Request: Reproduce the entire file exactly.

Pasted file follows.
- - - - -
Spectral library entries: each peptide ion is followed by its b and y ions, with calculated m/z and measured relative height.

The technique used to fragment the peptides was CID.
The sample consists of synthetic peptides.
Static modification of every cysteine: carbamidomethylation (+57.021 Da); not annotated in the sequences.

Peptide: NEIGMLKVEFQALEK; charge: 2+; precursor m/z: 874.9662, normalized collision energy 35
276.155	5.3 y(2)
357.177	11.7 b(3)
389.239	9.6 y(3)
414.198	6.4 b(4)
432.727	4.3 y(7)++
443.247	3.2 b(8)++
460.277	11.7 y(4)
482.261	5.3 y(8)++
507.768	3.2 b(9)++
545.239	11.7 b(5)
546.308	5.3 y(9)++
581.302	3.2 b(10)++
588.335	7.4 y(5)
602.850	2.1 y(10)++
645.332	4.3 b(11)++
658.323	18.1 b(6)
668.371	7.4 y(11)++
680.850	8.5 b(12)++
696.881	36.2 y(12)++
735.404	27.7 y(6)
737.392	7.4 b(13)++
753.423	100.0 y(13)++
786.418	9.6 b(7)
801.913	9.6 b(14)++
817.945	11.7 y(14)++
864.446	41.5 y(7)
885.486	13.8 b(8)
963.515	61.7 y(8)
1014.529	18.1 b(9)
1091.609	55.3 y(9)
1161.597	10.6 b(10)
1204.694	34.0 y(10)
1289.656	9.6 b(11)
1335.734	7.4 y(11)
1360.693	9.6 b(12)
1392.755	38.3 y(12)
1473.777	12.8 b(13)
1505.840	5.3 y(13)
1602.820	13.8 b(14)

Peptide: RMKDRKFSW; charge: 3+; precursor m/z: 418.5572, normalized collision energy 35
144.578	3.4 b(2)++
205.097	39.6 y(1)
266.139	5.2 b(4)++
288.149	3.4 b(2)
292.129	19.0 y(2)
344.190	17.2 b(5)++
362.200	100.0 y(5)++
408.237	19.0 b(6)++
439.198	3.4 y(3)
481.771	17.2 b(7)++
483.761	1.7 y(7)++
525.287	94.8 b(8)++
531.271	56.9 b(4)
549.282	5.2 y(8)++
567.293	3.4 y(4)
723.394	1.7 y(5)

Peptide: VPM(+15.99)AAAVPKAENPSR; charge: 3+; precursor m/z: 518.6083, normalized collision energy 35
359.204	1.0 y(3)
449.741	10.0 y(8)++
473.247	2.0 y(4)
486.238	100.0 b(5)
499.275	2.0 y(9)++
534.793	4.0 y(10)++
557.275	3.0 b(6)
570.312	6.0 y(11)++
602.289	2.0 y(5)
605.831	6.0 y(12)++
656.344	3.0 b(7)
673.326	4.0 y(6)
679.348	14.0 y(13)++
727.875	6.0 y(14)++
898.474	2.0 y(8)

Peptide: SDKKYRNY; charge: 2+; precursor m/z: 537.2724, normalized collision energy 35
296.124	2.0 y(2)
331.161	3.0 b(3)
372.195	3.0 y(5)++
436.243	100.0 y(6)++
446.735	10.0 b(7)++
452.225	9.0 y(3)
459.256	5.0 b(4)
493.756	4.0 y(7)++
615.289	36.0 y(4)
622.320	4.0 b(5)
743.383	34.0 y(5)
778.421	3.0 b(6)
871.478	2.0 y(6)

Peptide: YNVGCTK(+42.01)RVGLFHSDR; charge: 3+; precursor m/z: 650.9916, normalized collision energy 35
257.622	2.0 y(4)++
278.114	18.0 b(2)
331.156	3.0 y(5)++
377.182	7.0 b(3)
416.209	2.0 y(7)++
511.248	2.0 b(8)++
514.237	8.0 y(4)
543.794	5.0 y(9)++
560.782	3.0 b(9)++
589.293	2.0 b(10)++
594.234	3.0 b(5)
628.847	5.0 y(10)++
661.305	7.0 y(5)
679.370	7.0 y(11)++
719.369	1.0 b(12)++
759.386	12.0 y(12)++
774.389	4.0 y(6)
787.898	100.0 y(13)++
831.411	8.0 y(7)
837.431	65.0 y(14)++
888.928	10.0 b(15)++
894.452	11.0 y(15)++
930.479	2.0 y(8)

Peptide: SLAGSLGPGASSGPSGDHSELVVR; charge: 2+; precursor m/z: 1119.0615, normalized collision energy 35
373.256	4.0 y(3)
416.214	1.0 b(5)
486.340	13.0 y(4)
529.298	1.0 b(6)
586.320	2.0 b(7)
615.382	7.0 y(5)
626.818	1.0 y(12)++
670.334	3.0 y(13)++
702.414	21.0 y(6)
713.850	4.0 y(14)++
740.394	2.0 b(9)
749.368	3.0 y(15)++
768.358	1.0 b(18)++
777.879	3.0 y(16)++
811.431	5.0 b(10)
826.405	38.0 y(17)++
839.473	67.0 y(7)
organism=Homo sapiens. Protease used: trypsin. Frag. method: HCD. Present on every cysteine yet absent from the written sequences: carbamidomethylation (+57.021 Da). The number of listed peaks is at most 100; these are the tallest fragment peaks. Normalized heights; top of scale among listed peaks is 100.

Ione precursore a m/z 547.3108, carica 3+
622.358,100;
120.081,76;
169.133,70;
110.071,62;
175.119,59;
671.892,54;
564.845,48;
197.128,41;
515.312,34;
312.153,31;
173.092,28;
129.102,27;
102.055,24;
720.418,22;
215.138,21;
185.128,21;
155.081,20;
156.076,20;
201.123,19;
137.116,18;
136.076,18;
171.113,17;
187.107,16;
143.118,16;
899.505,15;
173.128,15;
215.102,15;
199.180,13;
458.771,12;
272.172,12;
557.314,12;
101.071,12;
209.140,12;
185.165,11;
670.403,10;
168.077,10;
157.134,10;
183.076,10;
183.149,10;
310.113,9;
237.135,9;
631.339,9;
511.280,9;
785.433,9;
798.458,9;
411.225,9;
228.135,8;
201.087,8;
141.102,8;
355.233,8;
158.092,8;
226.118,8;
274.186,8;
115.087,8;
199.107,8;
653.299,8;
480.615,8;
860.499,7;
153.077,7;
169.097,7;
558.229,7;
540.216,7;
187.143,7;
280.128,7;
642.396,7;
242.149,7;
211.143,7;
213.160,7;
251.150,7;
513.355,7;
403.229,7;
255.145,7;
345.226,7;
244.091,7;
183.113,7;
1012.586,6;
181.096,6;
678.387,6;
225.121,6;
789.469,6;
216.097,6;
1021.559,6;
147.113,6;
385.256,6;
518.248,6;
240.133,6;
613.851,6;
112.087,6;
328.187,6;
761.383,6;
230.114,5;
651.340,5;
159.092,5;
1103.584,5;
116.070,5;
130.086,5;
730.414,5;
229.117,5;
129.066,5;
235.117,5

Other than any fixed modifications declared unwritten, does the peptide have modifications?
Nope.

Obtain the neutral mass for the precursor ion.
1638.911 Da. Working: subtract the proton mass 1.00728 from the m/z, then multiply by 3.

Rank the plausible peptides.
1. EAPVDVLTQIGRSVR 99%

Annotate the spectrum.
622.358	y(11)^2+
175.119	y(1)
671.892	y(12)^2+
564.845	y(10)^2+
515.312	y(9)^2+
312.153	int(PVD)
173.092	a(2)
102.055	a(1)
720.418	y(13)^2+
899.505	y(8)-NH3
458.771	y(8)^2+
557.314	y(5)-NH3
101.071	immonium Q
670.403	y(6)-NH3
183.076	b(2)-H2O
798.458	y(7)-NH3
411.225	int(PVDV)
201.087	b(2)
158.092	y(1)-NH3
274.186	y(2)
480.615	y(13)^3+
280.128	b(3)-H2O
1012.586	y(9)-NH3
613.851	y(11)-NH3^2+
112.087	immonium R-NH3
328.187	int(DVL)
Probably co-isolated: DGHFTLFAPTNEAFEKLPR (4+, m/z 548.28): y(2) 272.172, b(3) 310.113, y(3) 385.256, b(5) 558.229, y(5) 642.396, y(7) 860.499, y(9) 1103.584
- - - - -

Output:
Spectral library entries: each peptide ion is followed by its b and y ions, with calculated m/z and measured relative height.

The technique used to fragment the peptides was CID.
The sample consists of synthetic peptides.
Static modification of every cysteine: carbamidomethylation (+57.021 Da); not annotated in the sequences.

Peptide: NEIGMLKVEFQALEK; charge: 2+; precursor m/z: 874.9662, normalized collision energy 35
276.155	5.3 y(2)
357.177	11.7 b(3)
389.239	9.6 y(3)
414.198	6.4 b(4)
432.727	4.3 y(7)++
443.247	3.2 b(8)++
460.277	11.7 y(4)
482.261	5.3 y(8)++
507.768	3.2 b(9)++
545.239	11.7 b(5)
546.308	5.3 y(9)++
581.302	3.2 b(10)++
588.335	7.4 y(5)
602.850	2.1 y(10)++
645.332	4.3 b(11)++
658.323	18.1 b(6)
668.371	7.4 y(11)++
680.850	8.5 b(12)++
696.881	36.2 y(12)++
735.404	27.7 y(6)
737.392	7.4 b(13)++
753.423	100.0 y(13)++
786.418	9.6 b(7)
801.913	9.6 b(14)++
817.945	11.7 y(14)++
864.446	41.5 y(7)
885.486	13.8 b(8)
963.515	61.7 y(8)
1014.529	18.1 b(9)
1091.609	55.3 y(9)
1161.597	10.6 b(10)
1204.694	34.0 y(10)
1289.656	9.6 b(11)
1335.734	7.4 y(11)
1360.693	9.6 b(12)
1392.755	38.3 y(12)
1473.777	12.8 b(13)
1505.840	5.3 y(13)
1602.820	13.8 b(14)

Peptide: RMKDRKFSW; charge: 3+; precursor m/z: 418.5572, normalized collision energy 35
144.578	3.4 b(2)++
205.097	39.6 y(1)
266.139	5.2 b(4)++
288.149	3.4 b(2)
292.129	19.0 y(2)
344.190	17.2 b(5)++
362.200	100.0 y(5)++
408.237	19.0 b(6)++
439.198	3.4 y(3)
481.771	17.2 b(7)++
483.761	1.7 y(7)++
525.287	94.8 b(8)++
531.271	56.9 b(4)
549.282	5.2 y(8)++
567.293	3.4 y(4)
723.394	1.7 y(5)

Peptide: VPM(+15.99)AAAVPKAENPSR; charge: 3+; precursor m/z: 518.6083, normalized collision energy 35
359.204	1.0 y(3)
449.741	10.0 y(8)++
473.247	2.0 y(4)
486.238	100.0 b(5)
499.275	2.0 y(9)++
534.793	4.0 y(10)++
557.275	3.0 b(6)
570.312	6.0 y(11)++
602.289	2.0 y(5)
605.831	6.0 y(12)++
656.344	3.0 b(7)
673.326	4.0 y(6)
679.348	14.0 y(13)++
727.875	6.0 y(14)++
898.474	2.0 y(8)

Peptide: SDKKYRNY; charge: 2+; precursor m/z: 537.2724, normalized collision energy 35
296.124	2.0 y(2)
331.161	3.0 b(3)
372.195	3.0 y(5)++
436.243	100.0 y(6)++
446.735	10.0 b(7)++
452.225	9.0 y(3)
459.256	5.0 b(4)
493.756	4.0 y(7)++
615.289	36.0 y(4)
622.320	4.0 b(5)
743.383	34.0 y(5)
778.421	3.0 b(6)
871.478	2.0 y(6)

Peptide: YNVGCTK(+42.01)RVGLFHSDR; charge: 3+; precursor m/z: 650.9916, normalized collision energy 35
257.622	2.0 y(4)++
278.114	18.0 b(2)
331.156	3.0 y(5)++
377.182	7.0 b(3)
416.209	2.0 y(7)++
511.248	2.0 b(8)++
514.237	8.0 y(4)
543.794	5.0 y(9)++
560.782	3.0 b(9)++
589.293	2.0 b(10)++
594.234	3.0 b(5)
628.847	5.0 y(10)++
661.305	7.0 y(5)
679.370	7.0 y(11)++
719.369	1.0 b(12)++
759.386	12.0 y(12)++
774.389	4.0 y(6)
787.898	100.0 y(13)++
831.411	8.0 y(7)
837.431	65.0 y(14)++
888.928	10.0 b(15)++
894.452	11.0 y(15)++
930.479	2.0 y(8)

Peptide: SLAGSLGPGASSGPSGDHSELVVR; charge: 2+; precursor m/z: 1119.0615, normalized collision energy 35
373.256	4.0 y(3)
416.214	1.0 b(5)
486.340	13.0 y(4)
529.298	1.0 b(6)
586.320	2.0 b(7)
615.382	7.0 y(5)
626.818	1.0 y(12)++
670.334	3.0 y(13)++
702.414	21.0 y(6)
713.850	4.0 y(14)++
740.394	2.0 b(9)
749.368	3.0 y(15)++
768.358	1.0 b(18)++
777.879	3.0 y(16)++
811.431	5.0 b(10)
826.405	38.0 y(17)++
839.473	67.0 y(7)
organism=Homo sapiens. Protease used: trypsin. Frag. method: HCD. Present on every cysteine yet absent from the written sequences: carbamidomethylation (+57.021 Da). The number of listed peaks is at most 100; these are the tallest fragment peaks. Normalized heights; top of scale among listed peaks is 100.

Ione precursore a m/z 547.3108, carica 3+
622.358,100;
120.081,76;
169.133,70;
110.071,62;
175.119,59;
671.892,54;
564.845,48;
197.128,41;
515.312,34;
312.153,31;
173.092,28;
129.102,27;
102.055,24;
720.418,22;
215.138,21;
185.128,21;
155.081,20;
156.076,20;
201.123,19;
137.116,18;
136.076,18;
171.113,17;
187.107,16;
143.118,16;
899.505,15;
173.128,15;
215.102,15;
199.180,13;
458.771,12;
272.172,12;
557.314,12;
101.071,12;
209.140,12;
185.165,11;
670.403,10;
168.077,10;
157.134,10;
183.076,10;
183.149,10;
310.113,9;
237.135,9;
631.339,9;
511.280,9;
785.433,9;
798.458,9;
411.225,9;
228.135,8;
201.087,8;
141.102,8;
355.233,8;
158.092,8;
226.118,8;
274.186,8;
115.087,8;
199.107,8;
653.299,8;
480.615,8;
860.499,7;
153.077,7;
169.097,7;
558.229,7;
540.216,7;
187.143,7;
280.128,7;
642.396,7;
242.149,7;
211.143,7;
213.160,7;
251.150,7;
513.355,7;
403.229,7;
255.145,7;
345.226,7;
244.091,7;
183.113,7;
1012.586,6;
181.096,6;
678.387,6;
225.121,6;
789.469,6;
216.097,6;
1021.559,6;
147.113,6;
385.256,6;
518.248,6;
240.133,6;
613.851,6;
112.087,6;
328.187,6;
761.383,6;
230.114,5;
651.340,5;
159.092,5;
1103.584,5;
116.070,5;
130.086,5;
730.414,5;
229.117,5;
129.066,5;
235.117,5

Other than any fixed modifications declared unwritten, does the peptide have modifications?
Nope.

Obtain the neutral mass for the precursor ion.
1638.911 Da. Working: subtract the proton mass 1.00728 from the m/z, then multiply by 3.

Rank the plausible peptides.
1. EAPVDVLTQIGRSVR 99%

Annotate the spectrum.
622.358	y(11)^2+
175.119	y(1)
671.892	y(12)^2+
564.845	y(10)^2+
515.312	y(9)^2+
312.153	int(PVD)
173.092	a(2)
102.055	a(1)
720.418	y(13)^2+
899.505	y(8)-NH3
458.771	y(8)^2+
557.314	y(5)-NH3
101.071	immonium Q
670.403	y(6)-NH3
183.076	b(2)-H2O
798.458	y(7)-NH3
411.225	int(PVDV)
201.087	b(2)
158.092	y(1)-NH3
274.186	y(2)
480.615	y(13)^3+
280.128	b(3)-H2O
1012.586	y(9)-NH3
613.851	y(11)-NH3^2+
112.087	immonium R-NH3
328.187	int(DVL)
Probably co-isolated: DGHFTLFAPTNEAFEKLPR (4+, m/z 548.28): y(2) 272.172, b(3) 310.113, y(3) 385.256, b(5) 558.229, y(5) 642.396, y(7) 860.499, y(9) 1103.584